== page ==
The Western Weaver Mountains (those areas west of HW 89) are accessed via the Sorrells Ranch Rd (HW 89 MP 283). This is a popular area and during some hunts becomes congested with hunters. Hunters can also access the Weaver Mountains via the Date Creek Rd (HW 89 MP 269). The Date Creek Rd runs 20 miles from HW 89 to Hillside. There are several side roads leading off the Date Creek Road accessing State Trust Land closer to Hillside. At mile post 13 a two track road will cross the railroad tracks and eventually take hunters along the base of Ritter Peak towards Kirkland. At mile post 15 a two track road will take hunters to the west towards Waterman Creek. At mile post 18 another two track road to the west will take hunters to Carter Flat and beyond. It is recommended to use quads/side-by-sides or modified 4WD vehicles to access the further reaches of these side roads as they eventually become narrow, rocky and overgrown with brush. The Date Creek Rd is another popular area for hunters and may become congested during some hunts.


The mesa and rolling hills area east of Hillside can be accessed via the rail road track (ATSF) right of way.  This road eventually dead ends just past Grandview. Do not attempt to exit through Kirkland as the access is blocked by private property. Do not use the road after heavy rains as the road becomes impassable. Hunters may also enter off HW 96 a few miles northeast (towards Kirkland) of Hillside. Arizona Game and Fish has a sign-in box and metal gate on a two track road.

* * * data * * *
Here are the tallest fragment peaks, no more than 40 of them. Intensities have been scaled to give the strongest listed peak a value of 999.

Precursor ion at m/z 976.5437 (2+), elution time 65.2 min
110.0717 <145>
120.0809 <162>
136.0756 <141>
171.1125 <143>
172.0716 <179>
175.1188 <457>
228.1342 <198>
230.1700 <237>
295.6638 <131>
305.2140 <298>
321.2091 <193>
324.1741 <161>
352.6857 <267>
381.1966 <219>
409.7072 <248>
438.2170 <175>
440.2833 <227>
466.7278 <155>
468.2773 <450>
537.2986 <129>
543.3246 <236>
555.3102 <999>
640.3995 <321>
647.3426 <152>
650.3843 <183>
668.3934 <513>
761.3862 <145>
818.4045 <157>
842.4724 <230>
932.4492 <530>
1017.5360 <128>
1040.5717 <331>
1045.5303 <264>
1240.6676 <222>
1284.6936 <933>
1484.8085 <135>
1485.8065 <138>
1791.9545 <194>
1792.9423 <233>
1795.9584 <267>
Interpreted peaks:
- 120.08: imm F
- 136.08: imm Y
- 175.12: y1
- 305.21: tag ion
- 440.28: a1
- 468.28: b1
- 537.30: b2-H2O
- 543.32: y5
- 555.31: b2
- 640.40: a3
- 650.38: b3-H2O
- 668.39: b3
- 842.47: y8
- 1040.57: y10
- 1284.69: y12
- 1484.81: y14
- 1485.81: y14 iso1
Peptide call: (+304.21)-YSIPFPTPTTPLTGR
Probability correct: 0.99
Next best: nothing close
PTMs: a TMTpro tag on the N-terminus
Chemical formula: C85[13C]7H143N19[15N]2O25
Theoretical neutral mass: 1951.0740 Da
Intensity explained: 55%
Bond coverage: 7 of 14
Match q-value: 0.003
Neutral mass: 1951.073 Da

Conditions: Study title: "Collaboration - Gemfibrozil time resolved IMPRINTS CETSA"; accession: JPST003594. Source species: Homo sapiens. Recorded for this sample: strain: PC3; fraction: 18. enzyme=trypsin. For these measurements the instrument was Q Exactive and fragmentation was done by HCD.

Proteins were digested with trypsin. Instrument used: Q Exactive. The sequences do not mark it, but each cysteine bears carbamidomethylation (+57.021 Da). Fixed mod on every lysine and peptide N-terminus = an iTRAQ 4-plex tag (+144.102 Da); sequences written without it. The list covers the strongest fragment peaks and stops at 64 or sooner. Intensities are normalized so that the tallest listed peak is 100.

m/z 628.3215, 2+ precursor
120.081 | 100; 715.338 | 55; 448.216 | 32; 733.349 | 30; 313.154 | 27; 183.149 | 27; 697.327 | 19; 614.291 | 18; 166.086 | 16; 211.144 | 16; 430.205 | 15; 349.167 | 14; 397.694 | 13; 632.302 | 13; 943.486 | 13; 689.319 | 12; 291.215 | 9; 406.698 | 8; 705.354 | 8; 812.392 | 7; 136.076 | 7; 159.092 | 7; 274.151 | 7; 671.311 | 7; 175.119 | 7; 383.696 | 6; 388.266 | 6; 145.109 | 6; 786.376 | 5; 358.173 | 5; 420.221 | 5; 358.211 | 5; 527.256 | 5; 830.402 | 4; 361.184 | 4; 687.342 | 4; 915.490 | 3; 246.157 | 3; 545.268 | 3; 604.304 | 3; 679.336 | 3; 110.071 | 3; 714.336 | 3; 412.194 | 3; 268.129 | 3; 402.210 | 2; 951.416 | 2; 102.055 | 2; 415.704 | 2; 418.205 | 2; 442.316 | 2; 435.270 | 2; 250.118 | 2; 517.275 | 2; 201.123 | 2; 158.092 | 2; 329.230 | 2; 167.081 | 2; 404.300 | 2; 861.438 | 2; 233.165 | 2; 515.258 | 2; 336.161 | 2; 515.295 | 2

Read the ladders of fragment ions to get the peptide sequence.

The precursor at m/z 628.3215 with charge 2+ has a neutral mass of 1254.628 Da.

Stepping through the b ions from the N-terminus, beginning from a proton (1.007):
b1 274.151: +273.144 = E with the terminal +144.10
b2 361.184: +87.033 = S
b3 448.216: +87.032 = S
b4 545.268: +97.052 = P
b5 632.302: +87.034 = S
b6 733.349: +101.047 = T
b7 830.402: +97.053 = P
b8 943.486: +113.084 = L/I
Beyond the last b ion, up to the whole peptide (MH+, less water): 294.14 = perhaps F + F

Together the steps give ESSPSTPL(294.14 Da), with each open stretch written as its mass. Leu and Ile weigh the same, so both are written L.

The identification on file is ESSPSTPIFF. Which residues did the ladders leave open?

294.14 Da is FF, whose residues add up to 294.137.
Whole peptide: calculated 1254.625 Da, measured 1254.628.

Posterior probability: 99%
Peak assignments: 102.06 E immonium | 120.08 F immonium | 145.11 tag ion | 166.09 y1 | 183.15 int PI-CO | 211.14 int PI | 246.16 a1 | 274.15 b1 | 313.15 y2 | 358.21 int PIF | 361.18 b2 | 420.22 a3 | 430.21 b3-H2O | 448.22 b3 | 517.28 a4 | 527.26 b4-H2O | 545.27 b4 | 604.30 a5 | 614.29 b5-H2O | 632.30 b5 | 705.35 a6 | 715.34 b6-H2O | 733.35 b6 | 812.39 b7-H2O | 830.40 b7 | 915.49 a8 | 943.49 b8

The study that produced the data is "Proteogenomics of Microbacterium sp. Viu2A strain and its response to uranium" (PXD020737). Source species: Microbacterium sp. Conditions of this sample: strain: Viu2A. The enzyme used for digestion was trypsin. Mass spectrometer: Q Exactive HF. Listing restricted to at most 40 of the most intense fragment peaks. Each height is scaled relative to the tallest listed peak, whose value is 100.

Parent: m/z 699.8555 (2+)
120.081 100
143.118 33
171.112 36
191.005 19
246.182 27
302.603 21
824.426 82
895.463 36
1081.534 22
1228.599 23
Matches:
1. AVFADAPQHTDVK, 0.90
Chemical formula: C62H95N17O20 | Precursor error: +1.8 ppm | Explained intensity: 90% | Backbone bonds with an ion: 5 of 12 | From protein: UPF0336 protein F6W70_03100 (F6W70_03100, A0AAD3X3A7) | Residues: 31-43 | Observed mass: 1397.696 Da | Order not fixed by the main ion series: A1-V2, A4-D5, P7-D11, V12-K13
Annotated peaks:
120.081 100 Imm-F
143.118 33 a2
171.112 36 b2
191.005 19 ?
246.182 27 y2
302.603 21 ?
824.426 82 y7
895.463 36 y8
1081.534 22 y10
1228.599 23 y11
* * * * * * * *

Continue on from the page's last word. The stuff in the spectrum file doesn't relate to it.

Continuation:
The Mohave/Sonoran Desert interface associated with the lower elevations around the Santa Maria River can be accessed via the Santa Maria River Rd (HW 96 MP 11 & HW 93 MP 161). This road runs parallel to the river from HW 96 to HW 93. There are several roads that lead to the south into mountainous topography. Hunter can also access the DG Ranch off HW 93 (MP 165). Arizona Game and Fish has a sign-in box and several route designation signs. Hunters are reminded to respect private property restrictions. The route is a two track road that has several side roads accessing the western side of the mountains near the headwaters of Waterman Creek and the South Fork Santa Maria River. No roads continue through to the Date Creek Rd. Hunters can also access State Trust Lands to the south via a two track road (HW 93 MP 171). This road allows hunters to access Date Creek (no vehicle access, foot only). Again this road dead ends at the creek and does not continue through to the Date Creek Rd. The Date Creek Mountains can be access via a two track road (HW 93 MP 179). This road passes by private property before heading towards Hog Ranch Well and over the top of the mountains before ending on the north bank of Date Creek. Access across Date Creek is prohibited due to private property, respect and obey all regulatory signs to maintain current access. Closer to Wickenburg, hunters can access the Hassayampa River and desert ridges and flats south of Stanton via the Scenic Loop Road (HW 93 MP 195). This road passes through a residential neighborhood before dropping to the Hassayampa River bottom at Box Canyon. There are numerous roads that travel north towards the Stanton-Octave Rd.